Life Cycle Systainability Assessment

This section will focus on life cycle assessment (LCA) as currently existing and on life cycle sustainability assessment (LCSA) as a direction in which LCA is likely to develop. This section is intended for those working in the field of LCA and LCSA, for those interested in promoting life-cycle thinking, and also for those interested in bringing various life-cycle based tools together and linking them to appropriate questions and applications. We believe the section will provide a platform for IE scholars already working in this field and may draw new perspectives and scholars to the field of IE.

Environmental life cycle assessment (LCA) has developed quickly over the last three decades. Beginning as merely energy analysis and expanding to a comprehensive environmental burden analysis in the 1970s, full-fledged life cycle impact assessment and life cycle costing (LCC) models were introduced in the 1980s and 1990s, and social-LCA and particularly consequential LCA gained ground in the first decade of the 21st century. Many of the more recent developments have been initiated to broaden traditional environmental LCA to a more comprehensive Life Cycle Sustainability Assessment (LCSA; cf. Guinée et al., http://pubs.acs.org/doi/pdf/10.1021/es101316v). LCA is evolving into LCSA, which is a trans-disciplinary framework for integration of models rather than a model in itself. LCSA works with a plethora of disciplinary models and guides selection of the most appropriate to address any specific sustainability question. The main challenge is structuring, selecting, and making the diversity of disciplinary models available for practical application to all types of life cycle sustainability questions. Within this broader view, traditional environmental LCA still has its value fulfilling one specific requirement of this broader life-cycle sustainability framework.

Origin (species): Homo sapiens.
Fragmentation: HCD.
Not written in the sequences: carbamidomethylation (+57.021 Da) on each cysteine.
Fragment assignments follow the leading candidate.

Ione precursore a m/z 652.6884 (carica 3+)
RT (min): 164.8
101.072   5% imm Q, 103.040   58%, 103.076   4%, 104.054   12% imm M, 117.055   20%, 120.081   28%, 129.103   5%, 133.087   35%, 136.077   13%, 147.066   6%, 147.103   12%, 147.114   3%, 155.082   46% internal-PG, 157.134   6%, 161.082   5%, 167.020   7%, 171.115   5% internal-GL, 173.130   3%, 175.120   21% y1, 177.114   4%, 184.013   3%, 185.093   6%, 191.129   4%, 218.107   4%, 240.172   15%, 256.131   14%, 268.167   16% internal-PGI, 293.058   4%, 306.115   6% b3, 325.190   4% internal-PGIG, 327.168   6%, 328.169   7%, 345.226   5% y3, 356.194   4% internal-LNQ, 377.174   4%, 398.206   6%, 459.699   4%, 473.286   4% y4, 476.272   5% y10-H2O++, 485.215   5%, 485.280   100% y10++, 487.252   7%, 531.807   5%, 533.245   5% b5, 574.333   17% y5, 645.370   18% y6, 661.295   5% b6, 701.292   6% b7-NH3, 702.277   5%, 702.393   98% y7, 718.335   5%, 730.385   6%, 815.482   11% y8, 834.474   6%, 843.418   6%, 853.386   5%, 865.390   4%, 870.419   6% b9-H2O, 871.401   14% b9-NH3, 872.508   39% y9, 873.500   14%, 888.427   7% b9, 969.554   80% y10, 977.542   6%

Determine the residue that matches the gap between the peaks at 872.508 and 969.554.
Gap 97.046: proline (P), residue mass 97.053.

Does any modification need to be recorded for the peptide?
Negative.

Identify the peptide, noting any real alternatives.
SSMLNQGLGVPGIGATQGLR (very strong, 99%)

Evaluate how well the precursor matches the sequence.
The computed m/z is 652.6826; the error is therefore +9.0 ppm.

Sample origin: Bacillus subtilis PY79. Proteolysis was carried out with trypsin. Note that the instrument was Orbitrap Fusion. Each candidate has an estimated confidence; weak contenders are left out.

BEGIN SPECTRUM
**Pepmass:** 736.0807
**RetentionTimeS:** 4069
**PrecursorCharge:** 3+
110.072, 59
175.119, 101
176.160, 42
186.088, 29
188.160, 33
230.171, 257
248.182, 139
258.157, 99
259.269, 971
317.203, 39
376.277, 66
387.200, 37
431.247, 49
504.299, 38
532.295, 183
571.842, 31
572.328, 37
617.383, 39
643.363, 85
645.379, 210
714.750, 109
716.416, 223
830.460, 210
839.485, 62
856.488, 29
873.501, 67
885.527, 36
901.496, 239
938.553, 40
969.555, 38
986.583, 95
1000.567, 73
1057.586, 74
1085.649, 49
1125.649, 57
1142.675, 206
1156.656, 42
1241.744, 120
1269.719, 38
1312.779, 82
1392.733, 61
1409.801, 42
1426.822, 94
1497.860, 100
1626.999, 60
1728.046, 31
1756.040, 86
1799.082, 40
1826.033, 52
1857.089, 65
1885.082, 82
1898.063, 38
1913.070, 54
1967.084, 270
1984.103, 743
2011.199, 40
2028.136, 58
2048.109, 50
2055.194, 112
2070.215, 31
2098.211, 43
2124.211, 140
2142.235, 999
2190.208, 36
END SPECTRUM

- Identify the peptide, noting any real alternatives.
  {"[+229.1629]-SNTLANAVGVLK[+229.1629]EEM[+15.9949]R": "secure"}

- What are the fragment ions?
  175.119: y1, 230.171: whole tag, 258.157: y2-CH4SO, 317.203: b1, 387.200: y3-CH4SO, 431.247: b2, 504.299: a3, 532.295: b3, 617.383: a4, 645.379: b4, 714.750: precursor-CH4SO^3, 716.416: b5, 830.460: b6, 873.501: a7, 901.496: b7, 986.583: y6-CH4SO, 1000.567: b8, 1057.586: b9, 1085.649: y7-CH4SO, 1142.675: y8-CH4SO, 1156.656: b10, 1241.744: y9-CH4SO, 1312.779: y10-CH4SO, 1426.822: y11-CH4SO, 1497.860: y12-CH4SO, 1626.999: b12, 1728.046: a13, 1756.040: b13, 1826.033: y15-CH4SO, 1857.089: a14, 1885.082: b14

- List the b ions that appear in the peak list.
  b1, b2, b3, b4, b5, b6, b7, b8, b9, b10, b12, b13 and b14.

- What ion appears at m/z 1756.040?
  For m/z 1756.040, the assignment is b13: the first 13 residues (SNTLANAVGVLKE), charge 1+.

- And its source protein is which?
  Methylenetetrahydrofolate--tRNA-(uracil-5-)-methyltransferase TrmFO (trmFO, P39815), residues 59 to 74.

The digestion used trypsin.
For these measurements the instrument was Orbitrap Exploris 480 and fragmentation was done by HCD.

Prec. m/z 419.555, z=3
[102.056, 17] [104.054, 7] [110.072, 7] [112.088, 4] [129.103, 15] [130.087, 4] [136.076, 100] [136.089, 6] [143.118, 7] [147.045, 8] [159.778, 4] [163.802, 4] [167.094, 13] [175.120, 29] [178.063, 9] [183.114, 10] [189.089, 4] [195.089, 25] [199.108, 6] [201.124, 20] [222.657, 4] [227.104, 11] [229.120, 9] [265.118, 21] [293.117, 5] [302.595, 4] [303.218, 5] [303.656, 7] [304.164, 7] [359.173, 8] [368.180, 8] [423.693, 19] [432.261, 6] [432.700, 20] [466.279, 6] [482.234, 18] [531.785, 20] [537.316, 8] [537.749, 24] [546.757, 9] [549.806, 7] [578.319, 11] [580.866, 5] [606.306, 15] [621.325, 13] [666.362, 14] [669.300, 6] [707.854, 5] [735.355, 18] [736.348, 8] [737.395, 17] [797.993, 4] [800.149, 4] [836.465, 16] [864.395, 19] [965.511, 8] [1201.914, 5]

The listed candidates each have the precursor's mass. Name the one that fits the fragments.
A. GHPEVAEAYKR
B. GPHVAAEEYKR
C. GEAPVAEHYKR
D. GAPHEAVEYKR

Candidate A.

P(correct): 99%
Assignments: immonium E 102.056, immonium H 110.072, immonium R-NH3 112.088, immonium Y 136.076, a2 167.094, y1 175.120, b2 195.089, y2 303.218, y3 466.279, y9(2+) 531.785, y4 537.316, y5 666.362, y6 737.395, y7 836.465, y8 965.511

This IE section offers a platform for discussing methodology proposals and case studies addressing the broadening and deepening of LCA into LCSA, addressing topics such as:

  • Developing Methods
    • Improving and developing traditional environmental LCA;
    • Aligning and integrating environmental LCA with LCC and LCSA;
    • Linking LCA methods to developments in Eco-Efficiency, Eco-Innovation, and other tools like Material Flow Analysis (MFA);
    • Incorporating forecast modeling into life-cycle based approaches to make predictive or anticipatory assessments;
  • Expanding the Use of LCSA
    • Providing LC(S)A resources for young researchers and ISIE members interested in using LC(S)A;
    • Improving LC(S)A methods so they can be more effective in informing and guiding the overall sustainable development of society;
    • Developing guidance and educational materials for those interested in utilizing LC(S)A, so they understand life-cycle based approaches and tools, know when and where to apply which tools, and know how to apply to different levels of analysis, from products, to companies, sectors and societies;
    • Promoting the existence and use of LC(S)A to the general public, including in evidence-based policy and regulatory decisions;

From these topics it is likely that this section will make cross-links between sections, such as with the IE sections on Material Flow Analysis (MFA), Environmentally Extended Input Output (EEIO) and the upcoming section on SCP. Moreover, owing to the multi-disciplinarity of the issue, we will strive to attract new scholars to the field of IE, for example, social science scholars. We would also like to explore the possibilities for joint PhD colloquia for engineering/environmental science research students and social science research students.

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